NV-Add (or simply Add)- This is the reading portion of a lens in a multi-focal prescription, and this number indicates the strength of the overlay on the lens, for reading. It is the same positive number for both eyes, and it may be written only once on your prescription. The ADD can be found in the ADD sectionof the prescription, and is often annotated "NV," as in "near vision." It may also be written as a large, positive number, across both the OD and OS lines of your prescription.
Please be advised that if your spherical corrections are very minor, making your "Add" the strongest corrective part of the prescription, you may find that the design of a lined bi-focal is more suitable to your need, rather than a progressive (unlined) lens, as well as far more comfortable to wear. The reason for this is that your area of greatest need, is minimized in the design of a progressive lens (approximately the lower quarter and central third of the lens, 13-16mm in corridor width), while the lined bi-focal provides a larger, clearly delineated portion of the lens, for reading and other close work.
If you’ve had your eyes examined by a licensed Optometrist or Optician, they are required by law to provide you a complete written prescription. If you wear a multi-focal prescription, it’s in your best interest to ask for the basic, underlying multi-focal prescription (even if you simply want a single vision lens for a different purpose).
Multi-focal prescriptions may be modified for single vision use, or even a different multi-focal use, by working with the Sph and Add numbers. If there is a correction for astigmatism in one eye, or both eyes, those designations will not change, regardless of the depth of the focal field.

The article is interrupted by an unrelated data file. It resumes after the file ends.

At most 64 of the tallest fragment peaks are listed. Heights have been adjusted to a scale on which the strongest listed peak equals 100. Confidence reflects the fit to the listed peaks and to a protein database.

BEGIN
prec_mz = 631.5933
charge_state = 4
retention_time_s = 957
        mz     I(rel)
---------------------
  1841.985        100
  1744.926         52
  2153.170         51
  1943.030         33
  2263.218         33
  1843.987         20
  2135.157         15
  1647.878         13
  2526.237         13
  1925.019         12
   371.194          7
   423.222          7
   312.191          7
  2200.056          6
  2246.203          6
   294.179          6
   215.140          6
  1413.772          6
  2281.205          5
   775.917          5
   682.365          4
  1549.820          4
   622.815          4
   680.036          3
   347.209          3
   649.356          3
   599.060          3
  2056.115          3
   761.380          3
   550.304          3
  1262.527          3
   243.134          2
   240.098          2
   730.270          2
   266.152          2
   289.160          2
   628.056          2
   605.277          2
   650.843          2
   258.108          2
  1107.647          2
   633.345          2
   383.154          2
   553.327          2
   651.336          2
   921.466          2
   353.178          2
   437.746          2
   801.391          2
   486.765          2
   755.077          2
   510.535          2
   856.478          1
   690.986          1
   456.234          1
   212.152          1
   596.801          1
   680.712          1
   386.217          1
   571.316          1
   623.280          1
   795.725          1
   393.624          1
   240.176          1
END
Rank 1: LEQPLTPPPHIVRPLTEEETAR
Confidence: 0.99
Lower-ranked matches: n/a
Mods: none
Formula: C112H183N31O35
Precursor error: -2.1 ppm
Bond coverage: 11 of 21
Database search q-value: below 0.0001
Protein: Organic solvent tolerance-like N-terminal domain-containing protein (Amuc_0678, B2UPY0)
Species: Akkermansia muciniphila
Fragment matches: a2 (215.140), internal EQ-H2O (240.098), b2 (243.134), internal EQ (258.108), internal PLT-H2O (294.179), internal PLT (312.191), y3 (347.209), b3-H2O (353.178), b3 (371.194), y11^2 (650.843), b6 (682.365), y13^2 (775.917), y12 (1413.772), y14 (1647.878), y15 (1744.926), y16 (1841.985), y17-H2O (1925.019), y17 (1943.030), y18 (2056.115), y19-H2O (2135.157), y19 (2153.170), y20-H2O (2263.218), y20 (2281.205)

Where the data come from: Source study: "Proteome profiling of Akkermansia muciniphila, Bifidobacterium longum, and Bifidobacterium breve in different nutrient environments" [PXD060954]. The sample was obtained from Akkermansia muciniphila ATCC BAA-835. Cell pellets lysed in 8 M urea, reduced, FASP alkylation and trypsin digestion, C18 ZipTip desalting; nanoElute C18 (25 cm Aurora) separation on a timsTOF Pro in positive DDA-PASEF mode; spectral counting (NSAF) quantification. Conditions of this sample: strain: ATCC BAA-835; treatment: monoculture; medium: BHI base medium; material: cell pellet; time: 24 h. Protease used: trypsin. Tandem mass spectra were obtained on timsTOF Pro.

Single vision distance only –Enter values for Sph, Cyl and Axis for both eyes, but leave off the Add number. Use the distance PD value.
Single vision reading glasses – Combine the Add and Sph numbers for each eye. The result creates the new Sph values for each eye.  In the case of a Positive Add and a negative Sph, net the difference, and the new number becomes the Sph. If your Sph is already positive, you simply combine the positive Sph and the Add number, using it for the new Sph. The Add data entry field will be blank, by virtue of it having been combined with the Sph number.  Enter Cyl and Axis values for both eyes- these values are not changed in any way. For single vision reading only, narrow the distance vision PD by 3mm and enter that as the single-vision reading PD value.
Single vision computer glasses – Split the Add number in half, and combine that split number with the Sph. Discard the remaining Add, and leave the Add data entry field blank. Enter the Cyl and Axis values for both eyes. These values are not changed in any way. Use the distance PD, unless your monitor is virtually in front of your face, in which case, you may wish to narrow the PD a millimeter or two, for the sharpest focus.
Multi-focal Computer/Desktop glasses – To create this modification, split the Add number in half (if there is no equal division of the Add number, you’ll need to decide if you want your focus closer or further, and the quarter diopter difference will shift the depth of the focal plane, accordingly) and combine half of the Add with the Sph. The balance of the Add will stay in that data entry field.  Use your distance PD, unless your monitor is extremely close (less than 18”), in which case, you may wish to narrow the PD by a millimeter or two. Finally, enter the Cyl and Axis values for both eyes. These values are not changed in any way.
Prism Corrections - We do not prepare prism corrections.
Glasses Without Correction in the Lens - It is quite possible to order eyeglasses with no prescription in the lens. You simply leave the prescription data entry fields defaulted to zero, but you will be required to enter a PD, to get the computer to process the order. Use 63, as it is a median number for an adult. It’s a good idea to include a note at the end of the order, in the Customer Comments section, indicating that this is an order for a pair of glasses with no correction in the lens. A pair of glasses ordered in this manner will have an optical lens, and may be worn.